Vietnam veterans who served from 1962-1971 have double the rate of chronic lymphatic leukaemia compared to the general population according to a new study by the University of Otago’s Department of Preventive and Social Medicine.
The US Institute of Medicine, in their report ‘Veterans and Agent Orange: Health Effects of Herbicides Used in Vietnam’first classified chronic lymphatic leukaemia on their ‘sufficient evidence for cancer’ list in 2002, based on dioxin toxicity and studies of farm workers exposed to herbicides. The cohorts of Australian and New Zealand soldiers are the only group of Vietnam veterans to show an actual excess of the disease.
The results also show that although 407 veterans died over the study period the overall rate of death from all causes was 15% lower than the general population suggesting lower incidence of mortality and morbidity. Mortality from cancer was not significantly lower or higher however than the general population, and there was no decrease in ‘all cancer’ incidence.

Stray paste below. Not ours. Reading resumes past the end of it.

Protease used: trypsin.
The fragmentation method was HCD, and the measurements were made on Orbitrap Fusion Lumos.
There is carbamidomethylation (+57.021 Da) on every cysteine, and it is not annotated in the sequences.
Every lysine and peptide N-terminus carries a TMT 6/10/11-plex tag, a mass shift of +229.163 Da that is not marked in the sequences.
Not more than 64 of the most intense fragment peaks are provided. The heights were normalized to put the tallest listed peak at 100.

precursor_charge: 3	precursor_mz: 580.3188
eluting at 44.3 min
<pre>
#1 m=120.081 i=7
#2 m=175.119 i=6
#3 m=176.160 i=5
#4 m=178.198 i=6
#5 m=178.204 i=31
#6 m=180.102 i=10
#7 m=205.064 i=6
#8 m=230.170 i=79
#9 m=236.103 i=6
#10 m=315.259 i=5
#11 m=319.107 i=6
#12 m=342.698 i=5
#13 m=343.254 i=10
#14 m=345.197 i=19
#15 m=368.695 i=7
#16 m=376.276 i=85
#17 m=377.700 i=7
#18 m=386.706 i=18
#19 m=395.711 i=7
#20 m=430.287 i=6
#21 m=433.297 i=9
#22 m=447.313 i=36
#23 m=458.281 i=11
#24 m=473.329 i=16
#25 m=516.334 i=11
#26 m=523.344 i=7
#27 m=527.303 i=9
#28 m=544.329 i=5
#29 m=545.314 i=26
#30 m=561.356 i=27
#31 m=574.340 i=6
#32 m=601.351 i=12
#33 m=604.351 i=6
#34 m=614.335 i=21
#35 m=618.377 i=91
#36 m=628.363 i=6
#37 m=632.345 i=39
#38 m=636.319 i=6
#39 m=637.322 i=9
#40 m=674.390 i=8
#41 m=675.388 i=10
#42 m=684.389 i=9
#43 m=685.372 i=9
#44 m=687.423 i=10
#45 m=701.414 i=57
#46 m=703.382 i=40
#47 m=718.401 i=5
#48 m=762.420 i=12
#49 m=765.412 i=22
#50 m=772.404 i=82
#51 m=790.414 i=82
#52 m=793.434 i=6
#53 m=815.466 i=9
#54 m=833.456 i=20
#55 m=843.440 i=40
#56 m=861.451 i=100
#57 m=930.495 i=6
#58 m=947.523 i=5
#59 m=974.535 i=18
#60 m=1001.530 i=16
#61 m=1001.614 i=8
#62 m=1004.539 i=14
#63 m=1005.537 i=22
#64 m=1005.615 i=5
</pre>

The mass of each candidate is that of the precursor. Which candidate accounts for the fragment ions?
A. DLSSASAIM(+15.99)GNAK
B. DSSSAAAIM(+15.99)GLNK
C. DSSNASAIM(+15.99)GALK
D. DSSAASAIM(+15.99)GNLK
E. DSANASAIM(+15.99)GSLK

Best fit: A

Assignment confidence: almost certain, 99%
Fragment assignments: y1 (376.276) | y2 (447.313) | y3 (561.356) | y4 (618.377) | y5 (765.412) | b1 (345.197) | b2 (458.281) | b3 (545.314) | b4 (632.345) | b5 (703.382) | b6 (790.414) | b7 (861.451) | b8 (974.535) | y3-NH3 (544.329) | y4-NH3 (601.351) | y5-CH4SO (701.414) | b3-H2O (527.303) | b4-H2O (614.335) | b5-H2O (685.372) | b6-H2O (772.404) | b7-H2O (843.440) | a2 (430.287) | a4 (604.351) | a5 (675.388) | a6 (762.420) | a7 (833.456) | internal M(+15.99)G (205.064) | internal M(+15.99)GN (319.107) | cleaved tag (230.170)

“The pattern of lower overall mortality is known as the ‘healthy soldier effect’ which is related to the fact that this cohort would have been selected for its health and fitness,” says lead author Dr David McBride.